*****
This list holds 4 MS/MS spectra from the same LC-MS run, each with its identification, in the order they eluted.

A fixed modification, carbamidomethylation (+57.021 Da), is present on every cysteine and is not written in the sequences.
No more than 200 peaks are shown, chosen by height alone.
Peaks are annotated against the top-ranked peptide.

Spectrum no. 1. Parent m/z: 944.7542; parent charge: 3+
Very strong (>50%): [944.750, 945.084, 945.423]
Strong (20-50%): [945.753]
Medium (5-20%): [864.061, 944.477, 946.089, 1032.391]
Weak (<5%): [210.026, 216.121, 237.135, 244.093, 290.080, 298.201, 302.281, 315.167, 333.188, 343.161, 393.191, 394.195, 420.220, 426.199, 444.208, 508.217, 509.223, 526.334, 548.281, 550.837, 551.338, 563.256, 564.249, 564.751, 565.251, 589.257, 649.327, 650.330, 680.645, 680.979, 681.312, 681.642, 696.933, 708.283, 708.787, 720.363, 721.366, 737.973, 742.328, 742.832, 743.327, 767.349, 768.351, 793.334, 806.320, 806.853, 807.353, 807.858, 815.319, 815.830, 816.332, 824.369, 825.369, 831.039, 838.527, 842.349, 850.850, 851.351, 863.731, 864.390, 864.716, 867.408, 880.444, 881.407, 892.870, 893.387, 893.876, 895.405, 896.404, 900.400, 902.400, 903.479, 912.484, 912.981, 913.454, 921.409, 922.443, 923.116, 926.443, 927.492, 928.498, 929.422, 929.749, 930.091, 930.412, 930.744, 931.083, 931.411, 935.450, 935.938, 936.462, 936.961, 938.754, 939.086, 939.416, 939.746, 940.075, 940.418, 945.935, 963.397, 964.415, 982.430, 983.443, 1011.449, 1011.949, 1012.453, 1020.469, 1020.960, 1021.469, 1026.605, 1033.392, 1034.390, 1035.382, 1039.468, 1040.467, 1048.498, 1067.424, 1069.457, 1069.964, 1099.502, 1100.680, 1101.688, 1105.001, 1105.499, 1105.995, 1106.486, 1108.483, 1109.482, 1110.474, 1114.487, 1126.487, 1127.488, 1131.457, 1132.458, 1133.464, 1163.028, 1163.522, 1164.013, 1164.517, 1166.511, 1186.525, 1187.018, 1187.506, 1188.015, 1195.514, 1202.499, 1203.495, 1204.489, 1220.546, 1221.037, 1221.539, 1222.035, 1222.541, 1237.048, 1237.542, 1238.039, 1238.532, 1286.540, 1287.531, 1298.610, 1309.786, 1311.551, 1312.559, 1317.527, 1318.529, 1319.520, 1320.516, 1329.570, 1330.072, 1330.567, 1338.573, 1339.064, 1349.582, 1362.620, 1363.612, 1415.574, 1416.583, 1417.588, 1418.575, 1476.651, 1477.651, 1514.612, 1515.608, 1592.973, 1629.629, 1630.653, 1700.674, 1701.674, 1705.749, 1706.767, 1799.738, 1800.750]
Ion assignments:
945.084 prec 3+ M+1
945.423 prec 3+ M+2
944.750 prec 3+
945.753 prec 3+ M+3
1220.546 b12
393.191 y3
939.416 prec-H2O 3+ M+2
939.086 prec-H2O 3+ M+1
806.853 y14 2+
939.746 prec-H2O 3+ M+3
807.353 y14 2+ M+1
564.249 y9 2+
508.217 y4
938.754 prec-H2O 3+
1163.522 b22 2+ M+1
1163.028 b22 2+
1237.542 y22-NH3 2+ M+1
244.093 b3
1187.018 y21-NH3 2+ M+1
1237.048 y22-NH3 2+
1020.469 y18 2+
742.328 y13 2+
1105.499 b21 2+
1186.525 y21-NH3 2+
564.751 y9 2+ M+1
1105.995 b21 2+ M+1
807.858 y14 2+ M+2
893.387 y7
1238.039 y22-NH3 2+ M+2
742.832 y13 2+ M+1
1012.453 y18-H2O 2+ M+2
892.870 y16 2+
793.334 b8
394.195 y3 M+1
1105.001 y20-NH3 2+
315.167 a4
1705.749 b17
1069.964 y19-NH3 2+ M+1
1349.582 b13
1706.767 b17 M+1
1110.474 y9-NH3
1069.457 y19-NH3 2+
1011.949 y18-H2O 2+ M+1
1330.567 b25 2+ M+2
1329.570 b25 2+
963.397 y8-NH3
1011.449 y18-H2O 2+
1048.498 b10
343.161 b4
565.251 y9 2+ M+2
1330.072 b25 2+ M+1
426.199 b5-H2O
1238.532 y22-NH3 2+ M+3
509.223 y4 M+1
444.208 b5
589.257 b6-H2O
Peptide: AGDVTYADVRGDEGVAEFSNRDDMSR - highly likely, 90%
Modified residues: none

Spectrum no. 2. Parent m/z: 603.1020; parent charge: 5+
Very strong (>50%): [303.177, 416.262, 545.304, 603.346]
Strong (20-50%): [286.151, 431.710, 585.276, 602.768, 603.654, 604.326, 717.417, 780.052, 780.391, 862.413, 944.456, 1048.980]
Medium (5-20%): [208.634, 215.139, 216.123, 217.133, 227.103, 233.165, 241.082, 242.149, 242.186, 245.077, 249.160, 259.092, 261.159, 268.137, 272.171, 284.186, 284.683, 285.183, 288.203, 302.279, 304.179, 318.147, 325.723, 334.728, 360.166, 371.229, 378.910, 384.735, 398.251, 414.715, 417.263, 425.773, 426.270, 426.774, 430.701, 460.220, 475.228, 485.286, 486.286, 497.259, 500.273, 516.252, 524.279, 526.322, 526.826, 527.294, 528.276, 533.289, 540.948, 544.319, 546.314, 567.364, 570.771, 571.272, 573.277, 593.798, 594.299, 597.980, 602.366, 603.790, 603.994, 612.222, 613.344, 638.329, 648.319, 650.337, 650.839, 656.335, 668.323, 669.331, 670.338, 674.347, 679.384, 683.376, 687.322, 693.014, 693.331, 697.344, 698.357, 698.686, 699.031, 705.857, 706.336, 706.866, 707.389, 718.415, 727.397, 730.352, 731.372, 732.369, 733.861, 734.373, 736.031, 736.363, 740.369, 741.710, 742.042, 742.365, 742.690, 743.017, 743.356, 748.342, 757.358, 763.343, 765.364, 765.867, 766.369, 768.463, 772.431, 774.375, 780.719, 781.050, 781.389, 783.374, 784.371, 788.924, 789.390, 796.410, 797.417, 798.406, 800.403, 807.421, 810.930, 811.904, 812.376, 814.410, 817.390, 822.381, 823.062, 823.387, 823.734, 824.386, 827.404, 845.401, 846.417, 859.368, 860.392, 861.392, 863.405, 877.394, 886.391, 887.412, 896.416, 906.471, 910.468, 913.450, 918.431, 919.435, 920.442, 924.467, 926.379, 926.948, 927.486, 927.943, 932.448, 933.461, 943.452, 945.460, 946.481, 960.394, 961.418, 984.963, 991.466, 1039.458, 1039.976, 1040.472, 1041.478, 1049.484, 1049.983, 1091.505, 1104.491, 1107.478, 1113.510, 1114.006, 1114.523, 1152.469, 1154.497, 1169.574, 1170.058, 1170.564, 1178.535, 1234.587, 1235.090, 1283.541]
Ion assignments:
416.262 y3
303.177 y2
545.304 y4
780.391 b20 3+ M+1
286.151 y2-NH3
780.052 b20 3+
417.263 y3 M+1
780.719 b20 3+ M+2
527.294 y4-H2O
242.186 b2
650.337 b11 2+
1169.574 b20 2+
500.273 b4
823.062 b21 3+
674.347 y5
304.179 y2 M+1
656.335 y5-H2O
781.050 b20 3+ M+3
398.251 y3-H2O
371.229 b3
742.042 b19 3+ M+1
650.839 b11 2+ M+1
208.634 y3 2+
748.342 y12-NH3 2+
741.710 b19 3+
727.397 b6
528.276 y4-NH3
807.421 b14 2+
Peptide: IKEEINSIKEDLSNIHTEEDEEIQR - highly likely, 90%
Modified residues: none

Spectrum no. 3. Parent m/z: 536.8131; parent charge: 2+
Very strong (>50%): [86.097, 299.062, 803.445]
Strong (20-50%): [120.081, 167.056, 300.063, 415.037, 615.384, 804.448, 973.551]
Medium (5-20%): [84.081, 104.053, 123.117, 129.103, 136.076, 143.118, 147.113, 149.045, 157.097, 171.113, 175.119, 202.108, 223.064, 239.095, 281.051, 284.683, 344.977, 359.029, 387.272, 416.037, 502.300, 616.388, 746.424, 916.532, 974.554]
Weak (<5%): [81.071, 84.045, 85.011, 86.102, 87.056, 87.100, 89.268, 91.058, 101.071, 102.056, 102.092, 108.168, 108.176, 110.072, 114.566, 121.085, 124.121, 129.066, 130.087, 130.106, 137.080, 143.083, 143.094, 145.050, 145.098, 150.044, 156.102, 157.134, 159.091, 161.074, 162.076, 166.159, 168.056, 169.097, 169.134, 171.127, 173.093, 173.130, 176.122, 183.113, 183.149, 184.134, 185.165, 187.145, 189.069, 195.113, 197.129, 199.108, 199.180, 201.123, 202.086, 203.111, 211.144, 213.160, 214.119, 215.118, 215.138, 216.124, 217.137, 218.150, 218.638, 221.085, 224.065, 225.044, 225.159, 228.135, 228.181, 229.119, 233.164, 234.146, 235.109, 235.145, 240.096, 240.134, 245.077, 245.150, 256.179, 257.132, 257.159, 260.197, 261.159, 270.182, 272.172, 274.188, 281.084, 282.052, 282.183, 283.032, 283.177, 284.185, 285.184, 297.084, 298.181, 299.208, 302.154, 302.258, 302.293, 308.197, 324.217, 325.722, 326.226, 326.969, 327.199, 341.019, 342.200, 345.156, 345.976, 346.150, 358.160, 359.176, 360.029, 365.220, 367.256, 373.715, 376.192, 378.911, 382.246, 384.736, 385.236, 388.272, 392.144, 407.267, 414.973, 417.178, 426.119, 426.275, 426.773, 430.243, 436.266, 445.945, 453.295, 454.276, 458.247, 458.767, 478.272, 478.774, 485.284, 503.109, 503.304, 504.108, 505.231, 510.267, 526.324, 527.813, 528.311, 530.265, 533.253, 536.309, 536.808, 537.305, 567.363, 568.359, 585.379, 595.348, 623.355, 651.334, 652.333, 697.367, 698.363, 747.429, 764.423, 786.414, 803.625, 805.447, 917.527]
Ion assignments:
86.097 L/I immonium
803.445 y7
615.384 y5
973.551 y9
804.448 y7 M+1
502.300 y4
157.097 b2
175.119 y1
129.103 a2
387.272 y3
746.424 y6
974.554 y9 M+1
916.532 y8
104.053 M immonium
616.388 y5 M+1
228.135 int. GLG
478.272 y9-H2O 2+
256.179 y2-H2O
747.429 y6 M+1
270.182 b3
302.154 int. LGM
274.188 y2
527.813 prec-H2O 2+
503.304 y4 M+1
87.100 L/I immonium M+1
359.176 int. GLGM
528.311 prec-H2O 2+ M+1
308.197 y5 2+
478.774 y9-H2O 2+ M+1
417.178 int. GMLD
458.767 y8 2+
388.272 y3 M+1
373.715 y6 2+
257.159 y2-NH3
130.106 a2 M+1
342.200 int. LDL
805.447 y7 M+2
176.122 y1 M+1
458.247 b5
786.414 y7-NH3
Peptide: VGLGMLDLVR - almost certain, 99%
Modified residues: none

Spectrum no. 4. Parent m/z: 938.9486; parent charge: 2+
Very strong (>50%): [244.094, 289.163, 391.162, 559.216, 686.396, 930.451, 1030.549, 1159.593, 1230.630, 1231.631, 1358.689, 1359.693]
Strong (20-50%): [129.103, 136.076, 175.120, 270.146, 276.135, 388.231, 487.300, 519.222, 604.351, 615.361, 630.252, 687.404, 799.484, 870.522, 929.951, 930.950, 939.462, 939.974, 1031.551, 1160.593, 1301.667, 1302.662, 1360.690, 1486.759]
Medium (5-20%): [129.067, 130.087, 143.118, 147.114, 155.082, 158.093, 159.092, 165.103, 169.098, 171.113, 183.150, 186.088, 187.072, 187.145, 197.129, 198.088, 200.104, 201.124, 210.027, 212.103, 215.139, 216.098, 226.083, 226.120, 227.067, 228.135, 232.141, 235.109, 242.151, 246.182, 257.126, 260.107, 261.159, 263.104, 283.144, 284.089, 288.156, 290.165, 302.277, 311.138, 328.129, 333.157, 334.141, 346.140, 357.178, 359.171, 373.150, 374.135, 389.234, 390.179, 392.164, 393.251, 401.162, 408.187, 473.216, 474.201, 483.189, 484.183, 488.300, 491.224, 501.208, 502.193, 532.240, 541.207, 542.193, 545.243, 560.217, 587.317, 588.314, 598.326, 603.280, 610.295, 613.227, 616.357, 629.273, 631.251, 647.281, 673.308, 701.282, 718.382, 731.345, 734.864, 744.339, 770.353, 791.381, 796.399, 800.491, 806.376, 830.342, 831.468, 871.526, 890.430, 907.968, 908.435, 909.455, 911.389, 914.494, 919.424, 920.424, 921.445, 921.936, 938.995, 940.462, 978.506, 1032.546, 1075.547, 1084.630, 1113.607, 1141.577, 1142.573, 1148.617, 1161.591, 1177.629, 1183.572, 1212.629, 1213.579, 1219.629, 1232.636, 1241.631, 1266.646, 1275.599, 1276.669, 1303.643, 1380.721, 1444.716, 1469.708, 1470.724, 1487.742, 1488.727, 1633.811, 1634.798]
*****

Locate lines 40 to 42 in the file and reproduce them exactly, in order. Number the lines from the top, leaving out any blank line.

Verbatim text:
742.832 y13 2+ M+1
1012.453 y18-H2O 2+ M+2
892.870 y16 2+